4. Sean,

    We’re getting of the initial topic here (by the way, I never suggested that an evolutionist cannot be a Christian, I was simply arguing that evolutionists who mock those that subscribe to another idea, are in error). Personally, I think that evolution and the gap theory are both wrong. However, I’m willing to discuss it. I don’t feel the need to mock you for it. That’s just my opinion. I digressed.

    My problem with Q is similar to Nick’s problem. From a very basic standpoint: 1. Why accept a doc. that no ancient work cites? 2. Why accept a doc. that is based on a fictituous community? 3. Why accept a doc. that nobody has ever seen or read but has only reconstructed hypothetically when we can place much more trust in what the Church Fathers said? 4. Why accept a doc. that does not explain the synoptic issue as good as the Greisbach (or Farrer) hypotheses. 5. Actually, why am I referring to it as a “doc.” when there is no proof that it ever existed?

    I could say more but I’ll refrain unless you want me to keep going.

  5. Regarding Q: I was just curious. I’m SysTheo not NT, so I don’t keep on top of these things.

    My whole point about ID was that it’s only a critique of evolutionary theory; it offers nothing (at least, not yet) positive or useful for biology from a practical standpoint. Likewise, I feel evolutionary biologists far overstep themselves when they try to be historians and claim that they can figure out what exactly happened X million of years ago. It’s not that good of a crystal ball IMO.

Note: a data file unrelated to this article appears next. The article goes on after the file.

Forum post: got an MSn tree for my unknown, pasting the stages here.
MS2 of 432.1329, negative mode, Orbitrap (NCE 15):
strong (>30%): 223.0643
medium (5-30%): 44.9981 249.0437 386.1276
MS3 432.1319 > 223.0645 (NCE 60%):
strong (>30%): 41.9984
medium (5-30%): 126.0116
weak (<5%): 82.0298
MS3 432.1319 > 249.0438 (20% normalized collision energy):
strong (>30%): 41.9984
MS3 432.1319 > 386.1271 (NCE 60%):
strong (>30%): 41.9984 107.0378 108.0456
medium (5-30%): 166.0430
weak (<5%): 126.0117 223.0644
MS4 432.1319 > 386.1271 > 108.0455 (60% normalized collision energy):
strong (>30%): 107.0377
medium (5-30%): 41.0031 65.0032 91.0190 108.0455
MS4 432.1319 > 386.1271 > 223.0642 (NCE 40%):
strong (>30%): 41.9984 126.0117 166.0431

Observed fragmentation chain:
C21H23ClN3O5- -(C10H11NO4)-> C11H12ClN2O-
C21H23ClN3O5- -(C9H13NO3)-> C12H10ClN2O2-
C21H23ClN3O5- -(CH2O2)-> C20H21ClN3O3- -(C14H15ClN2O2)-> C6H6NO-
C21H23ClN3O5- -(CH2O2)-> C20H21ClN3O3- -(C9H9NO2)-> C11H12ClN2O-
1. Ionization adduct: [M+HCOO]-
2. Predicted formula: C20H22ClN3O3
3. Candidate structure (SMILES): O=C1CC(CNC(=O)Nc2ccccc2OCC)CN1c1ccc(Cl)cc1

No mockery there. Mockery is when I point & laugh at certain evolutionists who act like chicken littles when any alternatives are put forward. “Oh Noes!!! Those people don’t believe in evolution!!! The foundations of Western civilization are being overthrown!!! It’s back to the Dark Ages and the Spanish Inquisition!!!!!!111one!!!”

    That’s mockery. Nick can borrow CMP’s stick and whack me if thinks I’m turning the thread into a forum. ;)

  6. Hey guys,

    Like I said, the above comment didn’t appeal to me because of the evolution/ID point per se — it was more the ‘God of the Gaps’ thing. I just thought what the guy said was poignant. I think we can certainly have God in our lives and leave room to learn more rather than just substituting God for everything that is currently unknown to us.